Videos of the lab tests for the Folksam article attached to the petition show considerable rebound after impact with the Hövding, which may increase the change in velocity of the head (delta V) more than a conventional helmet. There have been suggestions recently that helmet standards should include measures of delta V because it is suspected to be an important element in concussion. As noted above under Headforms, the Folksam article included in the Hövding petition recommended further research on the effect of testing with a neck during longer impact sequences.
Once inflated the shape of the airbag and it's extension from the head could complicate any injuries, particularly if the bag snags on an object before or after impact. The zipper holding the Hövding around the neck and buckle for the on-switch is complicated and difficult to access when the airbag is inflated for a third party not familiar with it, possibly making it hard for first responders to remove the device, as shown by fumbling in this video even though the wearer is upright and standing still. There is no test for that parameter in 16 CFR 1203 because conventional helmet buckles are easy for first responders to see, reach and unfasten without disturbing the rider's head or neck position.
Once inflated, the Hövding might not pass peripheral vision requirements of
16 CFR 1203. That could restrict the rider's ability to manage a crash, particularly if the Hövding has deployed unnecessarily and no crash has yet occurred.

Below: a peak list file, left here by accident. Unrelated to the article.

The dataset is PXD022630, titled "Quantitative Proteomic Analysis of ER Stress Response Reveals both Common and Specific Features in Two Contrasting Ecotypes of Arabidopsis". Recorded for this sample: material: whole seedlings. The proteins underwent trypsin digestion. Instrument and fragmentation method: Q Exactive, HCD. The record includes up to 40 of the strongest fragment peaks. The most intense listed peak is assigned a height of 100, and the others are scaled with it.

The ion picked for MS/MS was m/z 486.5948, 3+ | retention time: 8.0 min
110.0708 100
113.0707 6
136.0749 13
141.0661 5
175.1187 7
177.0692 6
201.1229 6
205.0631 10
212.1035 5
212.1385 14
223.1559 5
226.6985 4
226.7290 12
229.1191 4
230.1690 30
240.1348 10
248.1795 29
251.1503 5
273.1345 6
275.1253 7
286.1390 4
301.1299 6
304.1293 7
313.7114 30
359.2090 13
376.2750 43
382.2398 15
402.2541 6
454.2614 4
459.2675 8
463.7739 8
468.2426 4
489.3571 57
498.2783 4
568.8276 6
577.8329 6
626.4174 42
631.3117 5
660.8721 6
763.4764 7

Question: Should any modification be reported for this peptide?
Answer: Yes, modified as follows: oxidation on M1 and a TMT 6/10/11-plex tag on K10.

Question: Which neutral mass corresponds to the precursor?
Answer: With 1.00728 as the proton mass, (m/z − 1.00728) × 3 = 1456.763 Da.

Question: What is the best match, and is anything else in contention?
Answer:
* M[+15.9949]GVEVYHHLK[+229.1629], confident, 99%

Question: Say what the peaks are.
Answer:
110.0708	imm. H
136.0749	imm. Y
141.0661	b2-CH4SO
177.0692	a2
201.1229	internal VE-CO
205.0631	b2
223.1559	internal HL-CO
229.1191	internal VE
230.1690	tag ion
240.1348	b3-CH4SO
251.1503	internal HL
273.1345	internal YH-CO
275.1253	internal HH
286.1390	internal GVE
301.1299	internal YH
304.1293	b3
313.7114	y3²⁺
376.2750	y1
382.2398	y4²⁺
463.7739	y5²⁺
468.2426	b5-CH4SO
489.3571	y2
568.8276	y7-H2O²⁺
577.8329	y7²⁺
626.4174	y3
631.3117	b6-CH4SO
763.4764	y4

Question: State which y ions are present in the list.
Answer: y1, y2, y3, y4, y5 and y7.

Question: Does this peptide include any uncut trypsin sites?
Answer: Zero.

The petition says the Hövding is not designed for mountain biking, but it would be used for that activity if sold here. The manufacturer does not expand on why the device can not be used for mountain biking, scooters, roller skating and more.
We think the nine hour maximum between battery recharges will prove too short for some riders, who may not begin a ride with the battery fully charged and are likely to finish a ride after the battery fails without a functional airbag. Since most batteries lose some capacity with time, that could become shorter still as the battery ages. An airbag device left on a shelf for two or three years might well have a dead battery and could not be used until charged.
The petition says the company is aware of only one incident where the Hövding did not deploy as expected. A quick search of YouTube videos shows:
These videos provide an indication of failures of the device, again bringing up the judgment in the research paper attached to the Hövding petition: "However, before this technology becomes widely available, airbag helmets need more reliable impact triggering technologies and should be evaluated in more realistic bicycle accident simulations."  The research paper also notes that "..deploying the airbag in an unwarranted situation could be dangerous.."